Twenty Years A-Growing, or Fiche Bliain ag Fás in its original Irish, is a humorous and well written book about the sometimes hard life at the great western island, An Blascaod Mór, off the cost of Ireland. It tells about the everyday of the islanders in the beginning of the century in a surprisingly modern and lively way. The language of the Island was Irish, and although the Great Blasket is now abandoned, the Irish language still lives on in the mainland parishes in this area. I strongly recommend this book to everyone interested in Ireland, its culture, the Irish language or readerswho just want a fun and good book. I myself have only read the whole of it in its Irish original, but the passes I've read in English shows a well-done translation
Comment 21 people found this helpful. Was this review helpful to you? Yes No Sending feedback...
Thank you for your feedback.
Sorry, we failed to record your vote. Please try again
Report abuse
Format: Paperback
I first read this wonderful book when on vacation in County Kerry, Ireland. I was only 13 years old at the time but the book entranced me because of its humour, sensitivity and overwhelming innocence. The author describes the first twenty years of his life growing up on an isolated island (The Great Blasket) off the southwest coast of Ireland .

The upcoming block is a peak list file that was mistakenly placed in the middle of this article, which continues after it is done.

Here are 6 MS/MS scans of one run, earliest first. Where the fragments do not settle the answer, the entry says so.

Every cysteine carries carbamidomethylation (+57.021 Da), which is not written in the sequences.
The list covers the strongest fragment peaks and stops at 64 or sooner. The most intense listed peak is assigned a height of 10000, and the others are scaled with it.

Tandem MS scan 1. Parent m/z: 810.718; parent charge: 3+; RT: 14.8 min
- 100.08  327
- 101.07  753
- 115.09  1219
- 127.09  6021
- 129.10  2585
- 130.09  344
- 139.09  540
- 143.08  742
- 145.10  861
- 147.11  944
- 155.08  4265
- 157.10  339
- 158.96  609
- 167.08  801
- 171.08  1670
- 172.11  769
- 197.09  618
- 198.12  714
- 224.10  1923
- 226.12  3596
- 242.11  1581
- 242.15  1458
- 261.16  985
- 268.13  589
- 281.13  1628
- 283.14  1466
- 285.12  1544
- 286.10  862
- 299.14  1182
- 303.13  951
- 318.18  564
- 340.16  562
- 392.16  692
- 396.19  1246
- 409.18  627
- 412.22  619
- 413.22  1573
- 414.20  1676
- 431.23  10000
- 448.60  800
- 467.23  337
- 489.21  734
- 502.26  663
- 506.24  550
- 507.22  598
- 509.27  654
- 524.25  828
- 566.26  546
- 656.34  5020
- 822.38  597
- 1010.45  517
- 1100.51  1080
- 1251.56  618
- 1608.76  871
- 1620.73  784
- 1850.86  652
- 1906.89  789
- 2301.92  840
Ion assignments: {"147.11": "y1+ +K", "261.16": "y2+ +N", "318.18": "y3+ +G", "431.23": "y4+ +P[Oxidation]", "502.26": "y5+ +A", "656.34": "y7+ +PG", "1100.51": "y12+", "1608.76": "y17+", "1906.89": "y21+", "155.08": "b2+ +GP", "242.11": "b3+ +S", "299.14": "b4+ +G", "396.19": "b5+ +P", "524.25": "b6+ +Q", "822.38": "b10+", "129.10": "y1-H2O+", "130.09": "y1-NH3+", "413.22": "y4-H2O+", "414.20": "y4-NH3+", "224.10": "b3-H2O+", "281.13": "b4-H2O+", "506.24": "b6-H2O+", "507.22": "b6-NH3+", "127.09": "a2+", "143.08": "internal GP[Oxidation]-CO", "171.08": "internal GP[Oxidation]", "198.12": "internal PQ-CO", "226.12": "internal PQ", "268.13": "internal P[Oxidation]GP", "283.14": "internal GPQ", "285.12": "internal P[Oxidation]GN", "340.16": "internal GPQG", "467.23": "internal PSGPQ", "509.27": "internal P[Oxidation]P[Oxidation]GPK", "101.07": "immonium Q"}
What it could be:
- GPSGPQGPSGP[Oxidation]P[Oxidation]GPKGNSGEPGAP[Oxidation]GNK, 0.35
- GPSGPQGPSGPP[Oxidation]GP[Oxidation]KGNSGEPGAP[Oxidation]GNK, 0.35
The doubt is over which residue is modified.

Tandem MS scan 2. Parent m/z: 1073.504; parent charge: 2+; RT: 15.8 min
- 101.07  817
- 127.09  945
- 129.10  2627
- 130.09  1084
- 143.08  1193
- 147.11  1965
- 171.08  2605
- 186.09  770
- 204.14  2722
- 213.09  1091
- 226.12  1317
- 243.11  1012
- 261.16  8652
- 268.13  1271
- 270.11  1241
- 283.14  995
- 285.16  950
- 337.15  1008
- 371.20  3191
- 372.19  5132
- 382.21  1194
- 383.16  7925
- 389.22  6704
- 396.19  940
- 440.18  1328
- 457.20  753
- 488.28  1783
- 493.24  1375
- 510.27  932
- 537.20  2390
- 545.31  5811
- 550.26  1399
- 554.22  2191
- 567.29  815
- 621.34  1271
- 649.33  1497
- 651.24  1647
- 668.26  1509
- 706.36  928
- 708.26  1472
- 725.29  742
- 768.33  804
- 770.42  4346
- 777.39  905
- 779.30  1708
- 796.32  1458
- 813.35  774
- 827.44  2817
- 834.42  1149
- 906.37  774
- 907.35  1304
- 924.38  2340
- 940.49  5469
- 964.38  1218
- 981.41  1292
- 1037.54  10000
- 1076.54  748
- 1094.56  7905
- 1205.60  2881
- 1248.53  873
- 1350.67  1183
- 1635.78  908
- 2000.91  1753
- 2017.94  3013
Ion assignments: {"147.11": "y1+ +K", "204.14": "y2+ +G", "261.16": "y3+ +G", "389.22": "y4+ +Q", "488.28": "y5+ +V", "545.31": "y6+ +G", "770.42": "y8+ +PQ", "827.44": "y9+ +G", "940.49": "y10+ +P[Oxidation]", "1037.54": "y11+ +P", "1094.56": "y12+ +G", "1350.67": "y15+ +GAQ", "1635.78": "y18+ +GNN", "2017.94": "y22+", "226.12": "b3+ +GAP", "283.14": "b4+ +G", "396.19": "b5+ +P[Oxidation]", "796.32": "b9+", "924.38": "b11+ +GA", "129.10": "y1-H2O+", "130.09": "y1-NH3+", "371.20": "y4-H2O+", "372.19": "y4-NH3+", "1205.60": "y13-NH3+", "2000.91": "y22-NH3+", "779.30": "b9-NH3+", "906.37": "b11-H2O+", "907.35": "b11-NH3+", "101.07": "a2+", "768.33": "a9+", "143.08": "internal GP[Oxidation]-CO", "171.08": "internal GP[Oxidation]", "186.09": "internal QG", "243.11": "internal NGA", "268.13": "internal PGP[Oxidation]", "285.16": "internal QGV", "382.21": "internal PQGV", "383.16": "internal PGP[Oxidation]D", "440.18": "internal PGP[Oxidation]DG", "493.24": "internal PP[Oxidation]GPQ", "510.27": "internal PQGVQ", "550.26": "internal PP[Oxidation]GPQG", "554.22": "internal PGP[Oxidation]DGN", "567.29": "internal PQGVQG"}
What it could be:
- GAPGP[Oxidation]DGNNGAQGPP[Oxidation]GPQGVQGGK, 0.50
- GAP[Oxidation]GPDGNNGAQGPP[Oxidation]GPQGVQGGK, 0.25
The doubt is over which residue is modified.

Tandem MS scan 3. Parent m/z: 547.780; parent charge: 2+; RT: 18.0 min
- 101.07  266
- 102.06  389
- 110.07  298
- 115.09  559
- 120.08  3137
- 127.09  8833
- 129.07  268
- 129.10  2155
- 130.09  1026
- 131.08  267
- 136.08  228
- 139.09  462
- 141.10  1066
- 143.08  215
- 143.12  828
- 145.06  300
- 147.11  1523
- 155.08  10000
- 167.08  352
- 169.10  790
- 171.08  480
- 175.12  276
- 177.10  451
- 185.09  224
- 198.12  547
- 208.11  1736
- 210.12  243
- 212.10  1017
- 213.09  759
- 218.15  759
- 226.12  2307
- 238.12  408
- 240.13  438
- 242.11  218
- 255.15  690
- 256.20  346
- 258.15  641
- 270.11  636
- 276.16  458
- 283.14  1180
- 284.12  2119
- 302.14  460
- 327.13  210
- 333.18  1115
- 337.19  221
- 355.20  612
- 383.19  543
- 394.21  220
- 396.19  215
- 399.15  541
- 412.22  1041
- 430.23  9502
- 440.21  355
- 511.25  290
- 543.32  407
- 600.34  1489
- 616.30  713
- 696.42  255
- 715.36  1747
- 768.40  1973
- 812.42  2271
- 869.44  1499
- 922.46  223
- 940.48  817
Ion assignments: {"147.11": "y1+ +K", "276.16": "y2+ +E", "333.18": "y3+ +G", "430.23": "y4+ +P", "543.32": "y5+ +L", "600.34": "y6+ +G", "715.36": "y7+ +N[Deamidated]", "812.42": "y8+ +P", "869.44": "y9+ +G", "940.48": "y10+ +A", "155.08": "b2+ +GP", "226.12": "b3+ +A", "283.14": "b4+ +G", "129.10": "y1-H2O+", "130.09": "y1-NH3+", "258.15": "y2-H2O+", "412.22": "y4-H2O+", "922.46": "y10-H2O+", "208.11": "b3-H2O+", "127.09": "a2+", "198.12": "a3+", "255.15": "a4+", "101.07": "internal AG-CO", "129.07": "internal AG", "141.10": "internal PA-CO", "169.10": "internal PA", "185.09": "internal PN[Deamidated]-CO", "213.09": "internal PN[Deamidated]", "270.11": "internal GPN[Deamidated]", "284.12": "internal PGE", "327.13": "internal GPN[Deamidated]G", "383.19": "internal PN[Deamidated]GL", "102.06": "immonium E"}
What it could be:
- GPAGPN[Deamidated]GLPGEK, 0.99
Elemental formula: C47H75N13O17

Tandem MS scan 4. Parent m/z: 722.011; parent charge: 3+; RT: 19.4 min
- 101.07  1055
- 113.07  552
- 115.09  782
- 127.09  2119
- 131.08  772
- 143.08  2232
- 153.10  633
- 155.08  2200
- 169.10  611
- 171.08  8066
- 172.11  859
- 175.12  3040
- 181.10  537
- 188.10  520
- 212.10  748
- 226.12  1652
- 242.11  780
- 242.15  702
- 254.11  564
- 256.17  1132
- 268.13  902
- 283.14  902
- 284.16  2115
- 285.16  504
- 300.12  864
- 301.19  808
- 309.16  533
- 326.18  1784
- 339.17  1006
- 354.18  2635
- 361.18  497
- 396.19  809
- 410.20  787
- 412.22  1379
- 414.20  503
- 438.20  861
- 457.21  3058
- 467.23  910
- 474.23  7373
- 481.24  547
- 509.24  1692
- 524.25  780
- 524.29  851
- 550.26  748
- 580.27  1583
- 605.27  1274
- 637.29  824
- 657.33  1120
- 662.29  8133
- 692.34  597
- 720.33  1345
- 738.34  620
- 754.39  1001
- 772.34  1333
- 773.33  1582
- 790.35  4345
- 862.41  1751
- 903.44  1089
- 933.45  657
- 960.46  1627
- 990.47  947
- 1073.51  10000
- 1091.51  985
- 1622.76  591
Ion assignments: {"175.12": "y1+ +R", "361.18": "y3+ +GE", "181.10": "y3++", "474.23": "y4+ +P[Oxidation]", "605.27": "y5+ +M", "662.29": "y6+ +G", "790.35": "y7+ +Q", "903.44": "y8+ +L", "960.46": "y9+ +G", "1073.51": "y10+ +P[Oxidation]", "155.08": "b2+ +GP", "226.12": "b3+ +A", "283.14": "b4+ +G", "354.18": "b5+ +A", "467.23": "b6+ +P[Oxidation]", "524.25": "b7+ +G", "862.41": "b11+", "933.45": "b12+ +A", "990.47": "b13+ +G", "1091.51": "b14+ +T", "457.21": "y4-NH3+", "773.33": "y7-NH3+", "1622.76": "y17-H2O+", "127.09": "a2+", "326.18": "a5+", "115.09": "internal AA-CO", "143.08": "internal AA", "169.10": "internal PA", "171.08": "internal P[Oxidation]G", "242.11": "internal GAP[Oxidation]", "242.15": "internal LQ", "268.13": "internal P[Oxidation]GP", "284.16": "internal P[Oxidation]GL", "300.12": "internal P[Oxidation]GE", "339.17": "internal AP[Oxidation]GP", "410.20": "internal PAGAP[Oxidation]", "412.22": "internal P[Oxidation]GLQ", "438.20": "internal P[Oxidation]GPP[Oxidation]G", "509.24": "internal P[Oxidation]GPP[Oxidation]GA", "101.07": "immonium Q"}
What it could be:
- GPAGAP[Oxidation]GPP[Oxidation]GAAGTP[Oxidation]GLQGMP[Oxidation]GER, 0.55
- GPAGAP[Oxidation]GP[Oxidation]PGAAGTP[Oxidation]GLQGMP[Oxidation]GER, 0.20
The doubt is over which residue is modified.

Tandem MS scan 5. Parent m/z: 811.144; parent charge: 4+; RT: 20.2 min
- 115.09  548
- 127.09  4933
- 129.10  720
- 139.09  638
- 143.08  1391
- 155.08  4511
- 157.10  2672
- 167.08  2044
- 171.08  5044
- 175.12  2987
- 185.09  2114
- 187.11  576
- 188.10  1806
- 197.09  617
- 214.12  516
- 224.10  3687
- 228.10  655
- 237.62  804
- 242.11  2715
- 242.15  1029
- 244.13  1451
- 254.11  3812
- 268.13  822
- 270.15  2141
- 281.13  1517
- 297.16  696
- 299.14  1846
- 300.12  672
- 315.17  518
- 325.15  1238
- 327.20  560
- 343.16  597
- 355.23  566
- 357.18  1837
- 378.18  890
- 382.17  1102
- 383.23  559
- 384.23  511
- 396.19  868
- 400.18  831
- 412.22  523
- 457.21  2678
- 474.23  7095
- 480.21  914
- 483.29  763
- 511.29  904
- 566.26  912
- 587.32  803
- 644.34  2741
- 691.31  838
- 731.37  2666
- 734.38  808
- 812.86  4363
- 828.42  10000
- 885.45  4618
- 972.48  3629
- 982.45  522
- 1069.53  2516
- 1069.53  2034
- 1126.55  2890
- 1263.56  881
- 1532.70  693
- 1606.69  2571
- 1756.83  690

Life on the island was so very different to that in the rest of Europe. Gaelic (Irish) was the language used by the community with no English used at all. The book was originally published in Irish and then translated into English whilst preserving all the old colloquial expressions (e.g. "your soul to the devil, that's talk in the air, the sun was hot enough to break stones, My love forever Eileen!" etc.). Life on the island was simple in the extreme with the community living on fish they caught themselves and food they grew on their sparse amounts of land. The book is a rich narrative of many stories and events, thoughts and dreams, humor and sadness within the "riotous beauty" that is South Kerry and the Blasket islands.
The writer did not intend for his book to be read by a wider audience than his own people and that is the book's central beauty. Read it if you want to discover a lost world of innocence, ancient tales, fear, bravery, sadness, hilarity and splendid isolation.
Comment 17 people found this helpful. Was this review helpful to you? Yes No Sending feedback...
Thank you for your feedback.
Sorry, we failed to record your vote. Please try again